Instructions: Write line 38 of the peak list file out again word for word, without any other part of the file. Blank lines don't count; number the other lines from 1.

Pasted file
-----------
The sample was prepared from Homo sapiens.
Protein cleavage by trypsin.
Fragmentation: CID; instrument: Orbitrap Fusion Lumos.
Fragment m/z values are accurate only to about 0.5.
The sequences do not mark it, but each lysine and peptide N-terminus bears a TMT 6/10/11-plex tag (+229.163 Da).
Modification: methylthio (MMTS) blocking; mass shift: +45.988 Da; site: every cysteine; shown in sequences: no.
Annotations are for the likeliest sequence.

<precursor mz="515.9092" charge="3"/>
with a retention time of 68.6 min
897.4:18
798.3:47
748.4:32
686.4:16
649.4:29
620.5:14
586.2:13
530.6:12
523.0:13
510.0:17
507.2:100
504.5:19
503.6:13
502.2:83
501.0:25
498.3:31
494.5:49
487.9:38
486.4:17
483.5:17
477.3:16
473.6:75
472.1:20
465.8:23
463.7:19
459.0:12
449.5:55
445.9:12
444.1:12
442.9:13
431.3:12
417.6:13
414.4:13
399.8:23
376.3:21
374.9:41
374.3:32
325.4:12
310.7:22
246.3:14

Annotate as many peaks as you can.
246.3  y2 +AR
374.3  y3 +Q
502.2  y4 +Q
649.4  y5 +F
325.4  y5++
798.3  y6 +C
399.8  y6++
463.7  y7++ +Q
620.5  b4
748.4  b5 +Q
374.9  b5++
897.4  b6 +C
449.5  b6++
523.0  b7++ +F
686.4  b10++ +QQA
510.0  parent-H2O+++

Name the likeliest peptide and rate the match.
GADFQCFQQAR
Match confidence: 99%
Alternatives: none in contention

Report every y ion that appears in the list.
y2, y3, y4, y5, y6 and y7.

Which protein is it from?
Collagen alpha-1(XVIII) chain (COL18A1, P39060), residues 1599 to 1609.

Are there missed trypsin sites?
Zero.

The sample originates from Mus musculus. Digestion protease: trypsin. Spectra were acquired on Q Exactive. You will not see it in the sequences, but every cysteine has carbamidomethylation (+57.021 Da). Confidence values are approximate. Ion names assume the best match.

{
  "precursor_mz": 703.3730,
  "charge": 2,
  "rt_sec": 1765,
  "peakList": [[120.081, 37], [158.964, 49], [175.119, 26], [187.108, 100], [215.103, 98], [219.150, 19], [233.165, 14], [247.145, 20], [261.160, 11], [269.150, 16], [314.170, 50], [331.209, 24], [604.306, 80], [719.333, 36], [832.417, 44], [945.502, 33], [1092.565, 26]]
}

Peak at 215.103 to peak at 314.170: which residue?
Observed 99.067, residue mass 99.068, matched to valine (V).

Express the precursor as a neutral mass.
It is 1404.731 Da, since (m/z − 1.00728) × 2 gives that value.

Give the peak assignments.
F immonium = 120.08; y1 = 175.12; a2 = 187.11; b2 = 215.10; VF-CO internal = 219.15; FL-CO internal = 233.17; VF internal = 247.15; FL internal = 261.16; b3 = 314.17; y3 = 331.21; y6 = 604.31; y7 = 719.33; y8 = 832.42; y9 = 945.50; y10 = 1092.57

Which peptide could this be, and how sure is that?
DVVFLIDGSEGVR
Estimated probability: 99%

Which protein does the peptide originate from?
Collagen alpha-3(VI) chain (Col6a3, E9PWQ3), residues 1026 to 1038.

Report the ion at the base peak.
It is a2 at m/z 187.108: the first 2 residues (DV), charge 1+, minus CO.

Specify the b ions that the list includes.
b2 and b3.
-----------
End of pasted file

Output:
444.1:12